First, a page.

It’s everyone’s favorite time of year! I’m not talking about Pumpkin Latte (gross) season or Halloween (awesome); I’m talking about the budget season. That time of year when we make stuff up based on the unknown, unpredictable, and unreliable variables and then get to be held accountable for them next year! Fun!
To help alleviate the pain a bit I’ve put together a few tips for you.
1. Make a list, check it twice
2. Add 10%
3. Operational expenses versus capital expenses
4. Speaking of consultants
You must find the balance between what you KNOW you can do, what you THINK the organization needs, and what you suspect they will actually fund. First, cut out everything that is an absolute fantasy. Take out anything that will not be funded based on the current strategies. Take out anything that you couldn’t possibly find people to do the work for. You must curate a list of things you know you can achieve, even if you know sh!t will get cut some more. Only propose what you know you can do with a little stretch.
Once you have a list you can feel good about, add a contingency amount of 10%. I know a lot of people will tell you to add more but I think that’s a mistake. Executives expect a contingency but if they suspect you are just padding your budget, they will cut you faster than Dexter on a bad day. You should be able to rationalize the investment and if you can’t do that don’t expect your budget to be cut rationally.
I’m no finance wizard but If I had a dime (and a good investment strategy) for every time I’ve had the conversation about operational vs capital I would be relaxing somewhere with a book and a steaming cup of French Roast, not writing budget tips. The general rule is if you’re building something with a start and end date (i.e., implementation) you can capitalize it. The rest is up for debate for the pros. Base the need for staff and the request for consultants grounded in reality-- not gaming the op vs. cap convo.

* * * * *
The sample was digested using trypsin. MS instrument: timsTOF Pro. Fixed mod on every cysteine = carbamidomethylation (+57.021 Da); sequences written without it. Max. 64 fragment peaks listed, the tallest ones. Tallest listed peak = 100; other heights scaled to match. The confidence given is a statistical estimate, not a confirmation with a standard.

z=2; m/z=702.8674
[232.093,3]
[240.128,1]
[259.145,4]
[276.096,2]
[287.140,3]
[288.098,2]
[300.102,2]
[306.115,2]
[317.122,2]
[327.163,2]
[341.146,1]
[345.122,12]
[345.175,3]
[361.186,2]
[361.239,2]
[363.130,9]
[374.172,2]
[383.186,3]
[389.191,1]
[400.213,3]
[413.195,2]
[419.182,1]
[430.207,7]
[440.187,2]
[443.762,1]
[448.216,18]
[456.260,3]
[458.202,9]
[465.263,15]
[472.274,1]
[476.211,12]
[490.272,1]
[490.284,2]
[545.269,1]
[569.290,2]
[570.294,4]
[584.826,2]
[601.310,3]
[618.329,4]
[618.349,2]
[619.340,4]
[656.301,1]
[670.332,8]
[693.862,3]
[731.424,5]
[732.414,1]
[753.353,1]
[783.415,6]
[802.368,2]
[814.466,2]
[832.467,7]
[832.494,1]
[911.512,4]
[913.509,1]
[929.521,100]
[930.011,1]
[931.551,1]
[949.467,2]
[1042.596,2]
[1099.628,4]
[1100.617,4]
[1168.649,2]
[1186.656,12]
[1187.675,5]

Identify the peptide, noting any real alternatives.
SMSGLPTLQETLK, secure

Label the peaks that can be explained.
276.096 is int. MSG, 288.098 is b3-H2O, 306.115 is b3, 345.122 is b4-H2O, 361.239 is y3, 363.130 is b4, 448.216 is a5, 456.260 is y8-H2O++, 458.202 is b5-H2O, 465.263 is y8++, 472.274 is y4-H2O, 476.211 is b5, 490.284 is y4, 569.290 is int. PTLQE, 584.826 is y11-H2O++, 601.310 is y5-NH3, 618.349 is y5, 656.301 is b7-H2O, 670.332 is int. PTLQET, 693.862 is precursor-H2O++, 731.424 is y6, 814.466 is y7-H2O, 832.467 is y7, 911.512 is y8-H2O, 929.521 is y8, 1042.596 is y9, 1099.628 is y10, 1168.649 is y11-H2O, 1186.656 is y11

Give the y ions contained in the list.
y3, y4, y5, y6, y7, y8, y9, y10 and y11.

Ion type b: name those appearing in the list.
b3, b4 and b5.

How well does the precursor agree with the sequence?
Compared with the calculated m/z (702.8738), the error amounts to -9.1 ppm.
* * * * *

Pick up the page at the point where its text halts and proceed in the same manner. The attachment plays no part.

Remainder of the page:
Hi, my name is Laura and I’m a consultant (hi Laura). Good consultants will tell you that we are only helpful in a few specific scenarios. An implementation such as a new piece of software, a specific project like a new data repository (please don’t call me if you’re doing that), filling gaps for resources until they are hired, or strategic assessments where you don’t have the time or expertise to complete. With a few caveats, consultants can be the most successful with a well-defined set of goals, internal resources to serve as liaisons, and perhaps most importantly, an end date. Even if you’re not sure how you could use them be sure to budget for some consulting support. Many of us will help with a high-level estimate. #hint
Once all the work for budgeting is done and you know what you’re on the hook for next year the most important thing you must do is deliver on everything you signed up for. If you can’t you better have a damn good reason why. This is why step #1 is so important.